They say they ain’t no supergroup, but self-proclaimed “exotic band” Middle Brother is brimming with indie rock’s finest road warriors: soulful Delta Spirit frontman Matt Vasquez, Dawes’ country-folk hustler Taylor Goldsmith and Deer Tick anchor John McCauley. This resplendent synergistic concoction is brought to us curtsey of Partisan Records, home anachronistic female trio Mountain Man and cross dressing miscreants Deer Tick. Drawing from Rock’s bottomless tide pool, Middle Brother’s eponymous LP fuses Mississippi blues, Dixie ballads and folksy Americana, cut with generous globs of quirk and kink.
On single “Me, Me, Me”, Middle Brother fires an opening salvo with carefree, spontaneous yelps and skittering piano lines. Chuck Berry-esque guitar riffs drag us through a lyrical morass, as McCauley conveys an urgent tale of manipulation and egocentrism. Bombarded with questions, he faces fierce competition in life and love: “If he puts lies in your head / if he interrupts a feelin’ / that he cannot comprehend / I guess it’s meeee me me me meeee.” This suave dude chasing after McCauley’s girl may be smooth around the edges, but he lacks an authentic and genuine core: he is hollow. The ensuing instrumental flurry, equal parts sock hop and raunchy carnival, sets up a proclamation of headstrong independence and boiling lust: “I do my very own things these days / I gotta desiahhhhh / I gotta desiahhhhh!’”
Vasquez struts to the mic in “Green Eyes”, backed by Goldsmith’s chiming Rickenbacker, as high standards meet slim pickings: “I’ve been lookin’ for sometime / in a room full of pennies, for my dime.” Dwarfed by chronic loneliness, Vasquez dishes out a densely rendered fantasy, rife with restrictive accent qualifications and the apparent contradiction of wholesome sexuality: “She’s a Southern girl without a drawl / she’s a good girl who wears black bras.” Shuffling tambourine and metronomic hand clapping on title track “Middle Brother” frame denial as second nature. In turn, ignorance is unadulterated bliss: “I know my days are numbered / but I’m bad at math.” Playful riffs shoot from behind the vocals to the pulse of rhythmic excitement. Taking us back to those trailblazing ‘56 Sun Records days, Middle Brother interjects us with Elvis’ throaty, erotically charged “Uh huh,” chased by a cathartic, exuberant “Woooo, wheee!” that would have Jerry Lee Lewis crying happy tears. As the track fades, we hear a faint “that’s a wrap,” followed by Vasquez’s signature schoolyard diction: “we did it motherfuh…” Just in time to keep that family friendly rating.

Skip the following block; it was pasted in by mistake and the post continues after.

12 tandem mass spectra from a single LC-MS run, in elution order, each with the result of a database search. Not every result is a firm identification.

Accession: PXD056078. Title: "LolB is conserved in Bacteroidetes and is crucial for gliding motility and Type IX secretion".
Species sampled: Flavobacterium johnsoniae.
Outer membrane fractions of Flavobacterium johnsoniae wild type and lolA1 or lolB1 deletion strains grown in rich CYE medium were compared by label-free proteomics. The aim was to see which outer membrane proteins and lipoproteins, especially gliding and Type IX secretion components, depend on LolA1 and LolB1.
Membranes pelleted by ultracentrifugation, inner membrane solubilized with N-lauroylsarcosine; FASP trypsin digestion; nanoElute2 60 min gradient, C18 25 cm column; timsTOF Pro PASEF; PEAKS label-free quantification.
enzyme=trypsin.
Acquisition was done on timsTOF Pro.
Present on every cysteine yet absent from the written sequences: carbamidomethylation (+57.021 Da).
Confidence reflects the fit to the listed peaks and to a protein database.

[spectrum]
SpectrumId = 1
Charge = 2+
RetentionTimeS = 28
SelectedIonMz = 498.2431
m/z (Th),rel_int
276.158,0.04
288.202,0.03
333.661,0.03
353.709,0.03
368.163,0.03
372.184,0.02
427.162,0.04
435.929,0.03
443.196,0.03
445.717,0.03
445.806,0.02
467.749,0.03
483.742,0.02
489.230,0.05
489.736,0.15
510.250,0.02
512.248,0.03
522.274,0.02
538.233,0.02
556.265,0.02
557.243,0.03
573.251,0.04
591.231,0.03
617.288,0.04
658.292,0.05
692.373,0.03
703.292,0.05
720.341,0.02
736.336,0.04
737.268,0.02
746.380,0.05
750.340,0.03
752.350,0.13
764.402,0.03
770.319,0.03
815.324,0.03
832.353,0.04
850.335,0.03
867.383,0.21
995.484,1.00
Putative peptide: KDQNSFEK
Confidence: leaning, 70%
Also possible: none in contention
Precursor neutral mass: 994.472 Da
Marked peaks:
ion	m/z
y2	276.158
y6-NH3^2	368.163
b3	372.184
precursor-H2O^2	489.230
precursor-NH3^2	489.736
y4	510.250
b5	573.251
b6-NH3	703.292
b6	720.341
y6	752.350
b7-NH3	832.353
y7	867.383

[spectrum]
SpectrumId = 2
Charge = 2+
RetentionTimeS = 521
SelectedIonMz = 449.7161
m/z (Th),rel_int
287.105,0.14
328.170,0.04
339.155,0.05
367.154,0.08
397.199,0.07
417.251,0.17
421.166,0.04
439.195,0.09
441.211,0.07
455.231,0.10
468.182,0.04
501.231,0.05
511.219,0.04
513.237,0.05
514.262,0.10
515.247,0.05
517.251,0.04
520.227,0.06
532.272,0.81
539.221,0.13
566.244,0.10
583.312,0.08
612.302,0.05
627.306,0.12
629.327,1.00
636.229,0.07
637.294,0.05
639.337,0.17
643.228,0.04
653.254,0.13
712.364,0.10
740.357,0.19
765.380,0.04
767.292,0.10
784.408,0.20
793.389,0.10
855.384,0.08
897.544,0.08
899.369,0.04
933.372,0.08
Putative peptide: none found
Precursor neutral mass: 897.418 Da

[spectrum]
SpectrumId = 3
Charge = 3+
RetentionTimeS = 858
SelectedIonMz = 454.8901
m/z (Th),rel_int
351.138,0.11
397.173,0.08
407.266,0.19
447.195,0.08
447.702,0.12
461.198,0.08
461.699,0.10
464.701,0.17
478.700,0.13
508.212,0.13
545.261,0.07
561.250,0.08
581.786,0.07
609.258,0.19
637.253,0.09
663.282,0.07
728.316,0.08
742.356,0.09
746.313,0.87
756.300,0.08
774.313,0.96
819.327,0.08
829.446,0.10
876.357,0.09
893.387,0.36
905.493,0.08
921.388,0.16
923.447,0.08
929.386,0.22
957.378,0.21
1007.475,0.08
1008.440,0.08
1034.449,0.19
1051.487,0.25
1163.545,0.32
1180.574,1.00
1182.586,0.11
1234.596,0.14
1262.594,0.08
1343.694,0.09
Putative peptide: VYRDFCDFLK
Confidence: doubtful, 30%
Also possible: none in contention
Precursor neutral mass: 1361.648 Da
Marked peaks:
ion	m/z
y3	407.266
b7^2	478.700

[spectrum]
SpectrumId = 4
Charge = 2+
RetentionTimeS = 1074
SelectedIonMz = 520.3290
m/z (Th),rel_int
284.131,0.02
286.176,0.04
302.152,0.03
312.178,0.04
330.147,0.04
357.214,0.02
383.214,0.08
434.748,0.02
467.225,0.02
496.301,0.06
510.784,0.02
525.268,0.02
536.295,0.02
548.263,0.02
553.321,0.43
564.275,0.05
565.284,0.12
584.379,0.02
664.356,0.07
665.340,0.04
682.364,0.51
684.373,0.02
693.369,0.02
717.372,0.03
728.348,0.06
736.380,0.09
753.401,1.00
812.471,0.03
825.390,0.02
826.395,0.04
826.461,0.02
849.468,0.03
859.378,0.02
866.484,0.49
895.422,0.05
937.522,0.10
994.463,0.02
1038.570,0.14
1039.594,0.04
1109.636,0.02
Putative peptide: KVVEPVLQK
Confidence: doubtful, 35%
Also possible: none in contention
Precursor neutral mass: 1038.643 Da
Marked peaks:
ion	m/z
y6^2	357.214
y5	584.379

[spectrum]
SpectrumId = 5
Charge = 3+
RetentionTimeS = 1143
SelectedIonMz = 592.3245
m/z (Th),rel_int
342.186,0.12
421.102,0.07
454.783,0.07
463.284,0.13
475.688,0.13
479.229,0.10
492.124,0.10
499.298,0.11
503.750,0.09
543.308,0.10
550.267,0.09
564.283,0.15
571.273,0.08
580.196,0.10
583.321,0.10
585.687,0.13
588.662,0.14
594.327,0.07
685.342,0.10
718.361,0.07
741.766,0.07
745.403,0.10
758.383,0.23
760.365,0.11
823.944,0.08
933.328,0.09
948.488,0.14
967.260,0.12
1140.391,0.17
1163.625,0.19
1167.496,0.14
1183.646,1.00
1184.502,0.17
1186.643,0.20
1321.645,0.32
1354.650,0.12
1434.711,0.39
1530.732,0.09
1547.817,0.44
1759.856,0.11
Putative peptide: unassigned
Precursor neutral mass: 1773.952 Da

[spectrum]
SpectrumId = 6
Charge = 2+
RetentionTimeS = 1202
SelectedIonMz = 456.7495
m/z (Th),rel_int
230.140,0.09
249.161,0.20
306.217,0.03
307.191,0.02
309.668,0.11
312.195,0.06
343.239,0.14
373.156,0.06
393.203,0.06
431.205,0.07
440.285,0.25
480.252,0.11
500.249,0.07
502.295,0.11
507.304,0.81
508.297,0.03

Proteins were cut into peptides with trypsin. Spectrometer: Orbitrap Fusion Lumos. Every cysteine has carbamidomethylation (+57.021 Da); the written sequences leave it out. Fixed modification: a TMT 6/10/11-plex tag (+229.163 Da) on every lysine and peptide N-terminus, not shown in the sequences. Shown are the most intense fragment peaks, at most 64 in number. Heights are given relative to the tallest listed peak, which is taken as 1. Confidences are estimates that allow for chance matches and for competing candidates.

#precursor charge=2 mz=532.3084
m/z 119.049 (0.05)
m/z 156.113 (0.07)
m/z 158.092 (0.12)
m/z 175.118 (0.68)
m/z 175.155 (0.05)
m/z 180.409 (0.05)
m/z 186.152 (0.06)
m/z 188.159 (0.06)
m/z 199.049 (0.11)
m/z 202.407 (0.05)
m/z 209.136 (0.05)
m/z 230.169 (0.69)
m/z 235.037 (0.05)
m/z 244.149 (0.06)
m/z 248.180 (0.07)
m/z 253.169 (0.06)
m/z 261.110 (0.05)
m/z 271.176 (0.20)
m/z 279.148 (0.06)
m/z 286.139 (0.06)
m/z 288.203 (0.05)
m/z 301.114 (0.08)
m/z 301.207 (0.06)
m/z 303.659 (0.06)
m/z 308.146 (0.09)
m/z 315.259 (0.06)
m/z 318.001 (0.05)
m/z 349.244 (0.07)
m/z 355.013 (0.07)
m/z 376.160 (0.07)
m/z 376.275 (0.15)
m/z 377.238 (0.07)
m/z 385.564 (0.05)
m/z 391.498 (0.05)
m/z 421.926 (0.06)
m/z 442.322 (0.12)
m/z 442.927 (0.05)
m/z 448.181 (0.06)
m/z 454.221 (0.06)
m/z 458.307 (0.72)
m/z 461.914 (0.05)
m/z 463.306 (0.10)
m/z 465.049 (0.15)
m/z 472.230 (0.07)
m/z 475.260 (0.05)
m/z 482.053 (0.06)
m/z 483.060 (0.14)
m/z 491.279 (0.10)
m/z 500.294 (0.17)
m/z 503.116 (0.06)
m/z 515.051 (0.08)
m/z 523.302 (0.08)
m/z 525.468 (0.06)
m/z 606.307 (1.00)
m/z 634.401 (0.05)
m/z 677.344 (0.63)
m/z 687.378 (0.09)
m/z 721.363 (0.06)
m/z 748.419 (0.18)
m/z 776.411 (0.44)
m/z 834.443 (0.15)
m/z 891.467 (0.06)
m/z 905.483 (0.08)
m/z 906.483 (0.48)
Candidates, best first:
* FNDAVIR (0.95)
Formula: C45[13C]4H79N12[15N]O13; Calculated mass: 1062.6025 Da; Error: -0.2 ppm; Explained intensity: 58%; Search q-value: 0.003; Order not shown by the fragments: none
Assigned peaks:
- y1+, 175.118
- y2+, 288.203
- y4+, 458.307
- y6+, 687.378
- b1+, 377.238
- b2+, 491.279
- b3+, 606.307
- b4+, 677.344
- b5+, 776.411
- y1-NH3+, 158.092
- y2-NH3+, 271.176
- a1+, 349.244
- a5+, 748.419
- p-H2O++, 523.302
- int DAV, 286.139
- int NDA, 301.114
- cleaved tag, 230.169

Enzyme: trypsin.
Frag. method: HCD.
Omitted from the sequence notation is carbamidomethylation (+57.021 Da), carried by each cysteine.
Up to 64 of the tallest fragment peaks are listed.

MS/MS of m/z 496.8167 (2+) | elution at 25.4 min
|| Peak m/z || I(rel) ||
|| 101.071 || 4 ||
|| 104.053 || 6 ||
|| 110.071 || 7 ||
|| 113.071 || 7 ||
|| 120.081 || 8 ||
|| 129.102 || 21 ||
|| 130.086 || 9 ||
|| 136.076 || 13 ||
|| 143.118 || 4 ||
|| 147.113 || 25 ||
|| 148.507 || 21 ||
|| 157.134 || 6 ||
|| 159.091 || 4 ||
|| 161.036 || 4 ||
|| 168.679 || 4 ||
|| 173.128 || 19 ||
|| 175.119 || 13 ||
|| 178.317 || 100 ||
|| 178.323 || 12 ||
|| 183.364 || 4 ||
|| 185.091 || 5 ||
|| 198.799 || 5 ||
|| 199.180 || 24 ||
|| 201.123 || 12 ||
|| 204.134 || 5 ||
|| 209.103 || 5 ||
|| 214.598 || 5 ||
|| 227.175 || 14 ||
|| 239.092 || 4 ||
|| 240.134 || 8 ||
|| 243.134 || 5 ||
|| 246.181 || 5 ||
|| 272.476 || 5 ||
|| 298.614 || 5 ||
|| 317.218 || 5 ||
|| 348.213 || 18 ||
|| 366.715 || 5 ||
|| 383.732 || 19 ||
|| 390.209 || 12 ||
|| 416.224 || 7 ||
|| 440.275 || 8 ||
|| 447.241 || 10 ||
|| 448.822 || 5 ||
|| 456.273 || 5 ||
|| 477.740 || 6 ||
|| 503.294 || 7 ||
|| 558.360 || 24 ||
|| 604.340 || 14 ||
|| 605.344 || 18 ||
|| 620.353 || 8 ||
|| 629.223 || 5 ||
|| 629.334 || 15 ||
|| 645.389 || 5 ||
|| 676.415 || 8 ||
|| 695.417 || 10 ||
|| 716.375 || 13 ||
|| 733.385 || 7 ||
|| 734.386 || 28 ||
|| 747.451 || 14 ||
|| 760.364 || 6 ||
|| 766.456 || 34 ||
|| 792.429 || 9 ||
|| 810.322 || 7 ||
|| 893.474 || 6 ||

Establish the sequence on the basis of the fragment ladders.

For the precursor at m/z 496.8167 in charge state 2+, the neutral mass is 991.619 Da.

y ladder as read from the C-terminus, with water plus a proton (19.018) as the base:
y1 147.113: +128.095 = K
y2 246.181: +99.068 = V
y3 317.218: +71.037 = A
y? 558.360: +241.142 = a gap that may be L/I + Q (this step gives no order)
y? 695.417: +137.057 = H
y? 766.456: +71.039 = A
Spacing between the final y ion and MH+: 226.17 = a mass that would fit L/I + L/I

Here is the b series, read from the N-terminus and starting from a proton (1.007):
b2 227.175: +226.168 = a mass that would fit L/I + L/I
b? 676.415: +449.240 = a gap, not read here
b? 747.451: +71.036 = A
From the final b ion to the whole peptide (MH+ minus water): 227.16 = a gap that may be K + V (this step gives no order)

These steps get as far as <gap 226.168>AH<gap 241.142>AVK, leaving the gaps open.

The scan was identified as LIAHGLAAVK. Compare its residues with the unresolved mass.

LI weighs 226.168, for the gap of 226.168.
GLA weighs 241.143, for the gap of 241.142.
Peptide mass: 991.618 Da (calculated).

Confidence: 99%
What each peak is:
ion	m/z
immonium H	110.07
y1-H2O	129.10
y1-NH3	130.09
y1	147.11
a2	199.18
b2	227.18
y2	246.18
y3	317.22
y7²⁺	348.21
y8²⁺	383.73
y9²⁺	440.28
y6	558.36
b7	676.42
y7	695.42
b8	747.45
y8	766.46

Country waltz “Theatre” matches Vasquez’s glottal grinding with a deconstructed piano. He delivers coarse, dirty vocals with brutal conviction, frustration, and resentment: “This life will tell you nothing / nothing but lies.” Ripping to shreds life’s unfulfilled promises with the rapture of gospel, raspy howls permeate the track. Covering Paul Westerberg’s “Portland”, tranquil, crisp, finger picking softens McCauley’s pitchy vocal, as his cool disregard is exposed as a poorly masked amalgam of nostalgia and anxiety: “Its too late to turn back, here we go / Portland, oh, no.”
Closing out the elpee with “Million Dollar Bill”, we are reduced to a two-dimensional slip of paper in pursuit of a girl that’s already slipped away. Goldsmith’s humble, pristine voice turns ambition on its head, as he fantasizes: “When it hits me that she’s gone / I think I’ll run for president / and get my face put on the million dollar bill.” But his drive for posterity is neither societal progress, nor world peace, nor any of that groovy jazz, but simply to remain with his erstwhile lover as a mere shadow: “So when these rich men that she wants / show her ways that they can take care of her / I’ll have found a way to be there with her still.” Vasquez finishes the album with soulful quivering that is at once bewildered and bursting with passion, as he wails in merciless yearning for his love’s return. Stuck in the middle with these three? Squeeze me in!